16km from Kozhikode centre is the picturesque Kappakkadavu beach. Called Kappad the beach is of historical interest as it is at this very point in 1498, where Vasco da Gama first made contact with Kerala, subsequently opening up the Malabar Coast to the Portuguese colonists and others that followed. A stone monument on the beach marks this decisive point in history. The ‘Gateway to the Malabar coast’ is a tourists’ getaway simply for the quaint ambience it possesses, of a typical South Indian coastal town. The beach sports rocky outcrops where an 800 year old temple sits, timeless.
Pazhassiraja Museum in Kozhikode displays mural paintings, antique bronzes, ancient coins, models of temples, umbrella stones, quadrangular burial chambers also called dolemide cists etc. It is a great opportunity to be able to recreate a time so culturally and historically vibrant long past today, through objects once functional. Beside the Musuem complex is an Art Gallery where the sublime works of the great artists Raja Ravi Varma, internationally acclaimed and his uncle Raja Raja Varma. The paintings of Ravi Varma immortalize the poignancy and essence of Kerala people which simplicity and depth all at once. Both the Museum and the Art Gallery are named after Pazhassiraja Kerala Varma of the Kottayam royal family.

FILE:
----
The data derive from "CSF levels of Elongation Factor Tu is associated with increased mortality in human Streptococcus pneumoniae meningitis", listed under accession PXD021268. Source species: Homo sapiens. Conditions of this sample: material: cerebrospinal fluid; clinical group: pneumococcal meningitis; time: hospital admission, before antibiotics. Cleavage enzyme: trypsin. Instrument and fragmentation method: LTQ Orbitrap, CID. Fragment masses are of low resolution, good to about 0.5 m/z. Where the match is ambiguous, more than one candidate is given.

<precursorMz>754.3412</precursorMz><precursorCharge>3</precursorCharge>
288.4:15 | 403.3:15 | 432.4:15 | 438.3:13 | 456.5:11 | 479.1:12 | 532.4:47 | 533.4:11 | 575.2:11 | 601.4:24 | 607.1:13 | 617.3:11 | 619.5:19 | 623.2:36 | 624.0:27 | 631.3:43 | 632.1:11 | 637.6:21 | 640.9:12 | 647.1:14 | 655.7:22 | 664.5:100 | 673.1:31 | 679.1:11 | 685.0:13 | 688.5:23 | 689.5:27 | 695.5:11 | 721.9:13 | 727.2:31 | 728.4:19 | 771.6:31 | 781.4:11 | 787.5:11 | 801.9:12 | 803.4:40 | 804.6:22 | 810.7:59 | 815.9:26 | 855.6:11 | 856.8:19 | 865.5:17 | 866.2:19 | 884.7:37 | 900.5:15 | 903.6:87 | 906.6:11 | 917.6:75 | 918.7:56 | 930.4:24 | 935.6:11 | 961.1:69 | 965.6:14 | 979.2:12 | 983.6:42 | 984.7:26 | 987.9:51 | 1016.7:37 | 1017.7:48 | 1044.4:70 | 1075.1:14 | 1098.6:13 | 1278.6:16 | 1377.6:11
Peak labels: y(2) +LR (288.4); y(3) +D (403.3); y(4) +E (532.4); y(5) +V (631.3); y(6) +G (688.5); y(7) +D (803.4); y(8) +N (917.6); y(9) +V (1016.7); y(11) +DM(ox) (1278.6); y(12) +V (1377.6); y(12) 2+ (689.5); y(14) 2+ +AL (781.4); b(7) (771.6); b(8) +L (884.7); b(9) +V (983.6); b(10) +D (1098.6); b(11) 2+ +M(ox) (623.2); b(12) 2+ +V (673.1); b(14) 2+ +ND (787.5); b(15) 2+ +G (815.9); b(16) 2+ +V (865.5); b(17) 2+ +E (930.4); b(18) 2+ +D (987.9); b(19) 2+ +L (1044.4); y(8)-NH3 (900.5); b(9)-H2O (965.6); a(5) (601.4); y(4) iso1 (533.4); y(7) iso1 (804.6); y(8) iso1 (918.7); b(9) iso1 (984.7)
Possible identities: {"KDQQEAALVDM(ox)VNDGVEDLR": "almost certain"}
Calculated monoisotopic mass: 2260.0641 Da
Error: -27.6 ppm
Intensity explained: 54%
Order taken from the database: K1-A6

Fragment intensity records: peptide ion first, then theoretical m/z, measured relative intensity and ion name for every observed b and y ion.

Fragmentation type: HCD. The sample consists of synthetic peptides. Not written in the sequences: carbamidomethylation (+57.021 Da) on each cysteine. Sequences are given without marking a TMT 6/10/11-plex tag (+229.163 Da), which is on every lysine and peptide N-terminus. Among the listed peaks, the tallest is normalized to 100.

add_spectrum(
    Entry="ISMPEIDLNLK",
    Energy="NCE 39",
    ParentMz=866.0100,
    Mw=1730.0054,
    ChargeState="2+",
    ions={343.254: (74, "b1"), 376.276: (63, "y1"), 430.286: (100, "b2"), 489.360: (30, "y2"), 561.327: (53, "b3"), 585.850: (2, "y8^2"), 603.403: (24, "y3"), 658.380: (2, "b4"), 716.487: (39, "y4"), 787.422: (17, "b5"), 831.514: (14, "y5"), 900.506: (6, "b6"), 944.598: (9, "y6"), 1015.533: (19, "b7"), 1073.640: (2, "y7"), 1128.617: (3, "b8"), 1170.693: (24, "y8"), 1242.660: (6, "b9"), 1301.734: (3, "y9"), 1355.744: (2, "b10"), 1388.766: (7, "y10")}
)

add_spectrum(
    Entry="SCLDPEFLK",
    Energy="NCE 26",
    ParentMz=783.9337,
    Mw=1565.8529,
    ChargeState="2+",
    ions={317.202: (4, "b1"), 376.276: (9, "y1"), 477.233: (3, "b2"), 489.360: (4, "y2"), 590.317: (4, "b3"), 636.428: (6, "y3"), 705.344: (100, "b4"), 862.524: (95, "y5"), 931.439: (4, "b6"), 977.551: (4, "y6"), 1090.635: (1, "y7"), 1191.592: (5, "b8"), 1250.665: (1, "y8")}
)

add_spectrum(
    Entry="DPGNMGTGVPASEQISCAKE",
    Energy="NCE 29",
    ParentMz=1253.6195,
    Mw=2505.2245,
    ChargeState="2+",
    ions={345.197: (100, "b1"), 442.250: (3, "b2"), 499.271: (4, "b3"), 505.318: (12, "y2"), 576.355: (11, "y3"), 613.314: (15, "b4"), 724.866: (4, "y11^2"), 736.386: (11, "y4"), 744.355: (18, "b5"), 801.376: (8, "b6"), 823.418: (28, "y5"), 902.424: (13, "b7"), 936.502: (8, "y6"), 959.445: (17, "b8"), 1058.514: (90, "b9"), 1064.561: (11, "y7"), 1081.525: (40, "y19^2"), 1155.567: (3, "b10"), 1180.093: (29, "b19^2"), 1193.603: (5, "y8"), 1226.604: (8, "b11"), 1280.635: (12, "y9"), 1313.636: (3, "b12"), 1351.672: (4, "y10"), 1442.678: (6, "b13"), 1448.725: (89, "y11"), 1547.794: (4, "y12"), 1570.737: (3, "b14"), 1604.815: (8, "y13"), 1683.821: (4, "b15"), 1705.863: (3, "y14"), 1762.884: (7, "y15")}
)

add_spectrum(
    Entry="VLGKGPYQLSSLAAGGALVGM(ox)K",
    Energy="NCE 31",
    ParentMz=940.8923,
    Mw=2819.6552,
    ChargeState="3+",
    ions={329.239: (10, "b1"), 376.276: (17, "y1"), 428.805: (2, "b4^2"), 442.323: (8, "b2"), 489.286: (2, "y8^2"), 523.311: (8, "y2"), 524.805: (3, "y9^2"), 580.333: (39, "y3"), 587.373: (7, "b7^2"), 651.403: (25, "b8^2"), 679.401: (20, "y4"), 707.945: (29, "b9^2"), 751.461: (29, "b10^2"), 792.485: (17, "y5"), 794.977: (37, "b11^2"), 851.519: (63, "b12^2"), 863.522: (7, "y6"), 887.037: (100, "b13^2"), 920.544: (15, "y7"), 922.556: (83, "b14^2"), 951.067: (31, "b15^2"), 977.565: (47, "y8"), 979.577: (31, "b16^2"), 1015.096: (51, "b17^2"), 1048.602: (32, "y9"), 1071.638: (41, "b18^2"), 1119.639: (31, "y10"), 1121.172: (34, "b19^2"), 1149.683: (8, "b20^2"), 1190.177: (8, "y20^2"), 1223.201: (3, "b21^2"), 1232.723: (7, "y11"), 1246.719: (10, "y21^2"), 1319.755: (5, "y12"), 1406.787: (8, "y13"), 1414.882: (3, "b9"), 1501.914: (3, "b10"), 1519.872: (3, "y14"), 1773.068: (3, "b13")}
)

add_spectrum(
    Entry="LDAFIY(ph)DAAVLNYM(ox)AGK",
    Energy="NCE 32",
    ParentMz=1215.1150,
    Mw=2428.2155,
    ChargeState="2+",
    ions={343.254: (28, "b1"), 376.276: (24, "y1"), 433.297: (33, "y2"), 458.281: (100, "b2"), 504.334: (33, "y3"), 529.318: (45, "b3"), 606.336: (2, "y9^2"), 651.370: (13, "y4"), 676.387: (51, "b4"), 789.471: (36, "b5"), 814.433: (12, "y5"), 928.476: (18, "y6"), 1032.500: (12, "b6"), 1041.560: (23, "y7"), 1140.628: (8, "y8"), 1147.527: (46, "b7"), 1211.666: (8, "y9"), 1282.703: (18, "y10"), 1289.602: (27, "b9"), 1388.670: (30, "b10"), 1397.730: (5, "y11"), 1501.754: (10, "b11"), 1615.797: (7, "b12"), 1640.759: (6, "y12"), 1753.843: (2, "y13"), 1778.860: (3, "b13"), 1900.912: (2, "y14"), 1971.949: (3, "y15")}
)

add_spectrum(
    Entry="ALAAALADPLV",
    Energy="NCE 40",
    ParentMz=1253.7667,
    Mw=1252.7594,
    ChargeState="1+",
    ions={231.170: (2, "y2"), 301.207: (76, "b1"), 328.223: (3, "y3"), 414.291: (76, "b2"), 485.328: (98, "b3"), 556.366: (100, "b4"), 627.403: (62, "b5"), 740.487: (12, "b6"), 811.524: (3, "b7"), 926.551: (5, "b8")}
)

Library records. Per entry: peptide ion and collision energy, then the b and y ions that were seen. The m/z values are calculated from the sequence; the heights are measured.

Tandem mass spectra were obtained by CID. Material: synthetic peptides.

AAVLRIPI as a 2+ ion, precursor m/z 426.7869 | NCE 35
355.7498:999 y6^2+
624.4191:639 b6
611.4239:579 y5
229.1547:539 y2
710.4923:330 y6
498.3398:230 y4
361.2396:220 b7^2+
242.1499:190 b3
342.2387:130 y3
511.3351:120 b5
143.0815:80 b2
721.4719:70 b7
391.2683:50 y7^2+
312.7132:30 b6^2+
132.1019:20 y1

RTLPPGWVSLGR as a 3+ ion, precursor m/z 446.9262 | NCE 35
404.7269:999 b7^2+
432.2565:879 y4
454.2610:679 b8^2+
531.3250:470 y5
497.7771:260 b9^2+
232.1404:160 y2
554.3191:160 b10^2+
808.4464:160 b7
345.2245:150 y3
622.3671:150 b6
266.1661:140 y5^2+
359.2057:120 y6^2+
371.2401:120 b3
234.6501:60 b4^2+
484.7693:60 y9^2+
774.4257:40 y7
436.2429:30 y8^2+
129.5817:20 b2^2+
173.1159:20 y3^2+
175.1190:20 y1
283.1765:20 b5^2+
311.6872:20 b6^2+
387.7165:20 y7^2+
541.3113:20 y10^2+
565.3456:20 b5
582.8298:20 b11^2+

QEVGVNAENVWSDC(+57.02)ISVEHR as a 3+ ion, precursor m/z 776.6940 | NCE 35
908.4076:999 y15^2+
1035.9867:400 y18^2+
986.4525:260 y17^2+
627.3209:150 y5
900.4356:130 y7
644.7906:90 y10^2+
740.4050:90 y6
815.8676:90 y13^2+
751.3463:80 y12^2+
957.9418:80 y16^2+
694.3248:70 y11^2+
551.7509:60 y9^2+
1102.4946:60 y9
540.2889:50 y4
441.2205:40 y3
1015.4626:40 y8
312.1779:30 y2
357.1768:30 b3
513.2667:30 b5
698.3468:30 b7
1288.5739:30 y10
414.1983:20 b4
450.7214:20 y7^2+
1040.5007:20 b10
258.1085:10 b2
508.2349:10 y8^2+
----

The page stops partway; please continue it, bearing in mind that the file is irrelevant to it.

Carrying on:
Located 10 km south of Kozhikode town, Beypore is an ancient maritime centre which even today carries out the 1500 year old ship building trade it was so famous for that it was sought after by many traders in Western Asia and beyond. Beypore was especially known for the construction of the Arabian trading vessel the Uru.
48km from Kozhikode Vadakara was a bustling centre of trade and commerce during the times of the ancient sea farers. Also known for its magnificent tradition of Kalaripayattu a martial art form Kozhikode is famous for, it is the area where the local hero Thacholi Othenan fought many of his legendary duels.